This judgment Re Murray (deceased) Crummer v AAI Limited ABN 2020 QSC 155 dealt with the meaning of a householder’s liability policy exclusion for liability for death or injury of anyone who usually lives at the insured address.

The court said that the phrase “anyone who usually lives at the insured address” appeared to be a plain English version of the phrase more familiar to lawyers, “ordinarily resident” and should be interpreted in accordance with that phrase.

The test for ordinarily resident depends to a significant degree on the state of mind of the person whose residence is in question, focusing on whether the person habitually and normally resides in the jurisdiction, and does so for a settled purpose.

The claimant in the particular case was not ordinarily resident in Australia.  He was staying with his father as a visitor, for a limited period and for a limited purpose in mind (to nurse his father who was ill suffering from dementia).  The claimant had plans to depart once he had fulfilled that purpose.  He had no plans to stay permanently or semi-permanently in Australia. He was ordinarily resident with his father simply because he had given up his United Kingdom residence and not yet taken up his proposed new residence in South Africa.  Just as a person might have more than one residence it is possible that a person might have no residence and the claimant fell into that class.  In the circumstances the insurer’s reliance on the exclusion was upheld.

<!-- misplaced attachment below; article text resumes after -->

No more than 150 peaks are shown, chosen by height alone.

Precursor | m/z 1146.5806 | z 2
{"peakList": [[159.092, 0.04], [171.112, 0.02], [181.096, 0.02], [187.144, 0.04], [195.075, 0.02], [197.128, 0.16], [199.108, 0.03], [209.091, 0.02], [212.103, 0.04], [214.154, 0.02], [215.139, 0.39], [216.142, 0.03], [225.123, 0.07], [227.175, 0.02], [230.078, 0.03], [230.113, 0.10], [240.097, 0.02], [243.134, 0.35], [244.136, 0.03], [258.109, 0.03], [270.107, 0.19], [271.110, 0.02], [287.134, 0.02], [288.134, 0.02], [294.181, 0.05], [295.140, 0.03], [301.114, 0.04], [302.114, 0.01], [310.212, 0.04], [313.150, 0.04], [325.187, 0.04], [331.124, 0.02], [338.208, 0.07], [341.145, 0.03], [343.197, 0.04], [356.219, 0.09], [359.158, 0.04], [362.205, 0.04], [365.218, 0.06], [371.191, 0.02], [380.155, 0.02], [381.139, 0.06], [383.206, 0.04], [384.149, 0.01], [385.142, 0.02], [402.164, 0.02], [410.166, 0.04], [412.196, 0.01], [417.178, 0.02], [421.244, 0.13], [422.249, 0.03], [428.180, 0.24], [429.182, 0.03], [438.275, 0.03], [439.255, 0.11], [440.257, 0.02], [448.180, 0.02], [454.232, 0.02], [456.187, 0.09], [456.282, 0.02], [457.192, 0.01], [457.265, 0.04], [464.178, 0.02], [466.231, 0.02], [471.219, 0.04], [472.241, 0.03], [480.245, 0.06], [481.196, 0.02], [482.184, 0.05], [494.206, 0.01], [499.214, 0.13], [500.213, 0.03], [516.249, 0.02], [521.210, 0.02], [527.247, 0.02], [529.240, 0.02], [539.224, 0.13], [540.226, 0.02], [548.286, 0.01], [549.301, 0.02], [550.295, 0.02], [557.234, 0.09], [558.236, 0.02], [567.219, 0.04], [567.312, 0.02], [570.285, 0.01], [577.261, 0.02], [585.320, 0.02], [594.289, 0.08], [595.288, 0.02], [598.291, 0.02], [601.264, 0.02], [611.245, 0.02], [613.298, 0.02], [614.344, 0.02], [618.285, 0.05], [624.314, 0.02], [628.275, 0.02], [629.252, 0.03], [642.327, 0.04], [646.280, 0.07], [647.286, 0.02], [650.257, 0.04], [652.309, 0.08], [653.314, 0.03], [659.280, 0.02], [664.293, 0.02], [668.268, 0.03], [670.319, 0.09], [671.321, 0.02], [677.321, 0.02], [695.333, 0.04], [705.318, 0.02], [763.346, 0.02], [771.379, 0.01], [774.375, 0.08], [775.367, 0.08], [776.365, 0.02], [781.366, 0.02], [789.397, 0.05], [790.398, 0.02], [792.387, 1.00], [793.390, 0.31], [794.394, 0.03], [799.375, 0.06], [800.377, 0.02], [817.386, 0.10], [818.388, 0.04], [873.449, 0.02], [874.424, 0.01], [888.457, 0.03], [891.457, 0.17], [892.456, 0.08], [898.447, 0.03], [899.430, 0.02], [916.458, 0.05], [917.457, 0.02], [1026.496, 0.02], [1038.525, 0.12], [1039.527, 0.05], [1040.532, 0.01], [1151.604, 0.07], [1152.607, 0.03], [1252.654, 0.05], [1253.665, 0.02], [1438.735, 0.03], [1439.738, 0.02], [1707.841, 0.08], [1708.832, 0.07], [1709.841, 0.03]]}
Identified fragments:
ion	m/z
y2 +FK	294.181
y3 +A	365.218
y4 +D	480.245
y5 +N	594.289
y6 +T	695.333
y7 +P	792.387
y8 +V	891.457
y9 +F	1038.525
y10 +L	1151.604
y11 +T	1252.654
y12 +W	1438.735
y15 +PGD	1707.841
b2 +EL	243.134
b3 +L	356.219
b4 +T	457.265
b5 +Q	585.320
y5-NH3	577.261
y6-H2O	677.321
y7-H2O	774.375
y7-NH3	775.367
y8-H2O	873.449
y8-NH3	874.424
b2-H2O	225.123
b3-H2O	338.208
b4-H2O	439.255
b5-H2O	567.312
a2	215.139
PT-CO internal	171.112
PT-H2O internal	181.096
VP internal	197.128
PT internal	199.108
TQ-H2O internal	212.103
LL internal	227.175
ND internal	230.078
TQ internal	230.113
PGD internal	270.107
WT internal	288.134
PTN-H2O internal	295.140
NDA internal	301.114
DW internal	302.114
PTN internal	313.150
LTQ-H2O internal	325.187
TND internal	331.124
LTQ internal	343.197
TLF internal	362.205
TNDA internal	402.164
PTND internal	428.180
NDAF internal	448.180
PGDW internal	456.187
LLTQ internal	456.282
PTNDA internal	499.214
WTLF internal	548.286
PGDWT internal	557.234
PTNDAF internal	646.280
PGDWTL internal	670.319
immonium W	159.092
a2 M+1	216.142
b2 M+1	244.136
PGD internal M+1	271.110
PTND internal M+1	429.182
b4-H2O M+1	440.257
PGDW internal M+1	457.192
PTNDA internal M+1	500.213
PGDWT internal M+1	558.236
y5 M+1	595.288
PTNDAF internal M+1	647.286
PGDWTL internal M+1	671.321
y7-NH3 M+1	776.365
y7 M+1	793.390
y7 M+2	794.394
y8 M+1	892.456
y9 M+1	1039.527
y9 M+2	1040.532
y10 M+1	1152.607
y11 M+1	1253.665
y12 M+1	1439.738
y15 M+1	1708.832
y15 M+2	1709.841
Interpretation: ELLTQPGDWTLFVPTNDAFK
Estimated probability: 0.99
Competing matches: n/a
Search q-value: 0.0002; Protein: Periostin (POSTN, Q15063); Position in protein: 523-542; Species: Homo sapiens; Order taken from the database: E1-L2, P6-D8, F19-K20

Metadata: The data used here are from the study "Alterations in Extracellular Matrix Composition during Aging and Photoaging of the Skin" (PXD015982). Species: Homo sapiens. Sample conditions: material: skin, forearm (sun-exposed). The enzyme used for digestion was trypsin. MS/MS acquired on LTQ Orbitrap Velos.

It is strange in the context to rely on a phrase usually used to determine things like tax residency in order to interpret where someone usually lives.  It also defeats the purpose of plain language contracts to convert the language back into language familiar to lawyers in order to determine the meaning.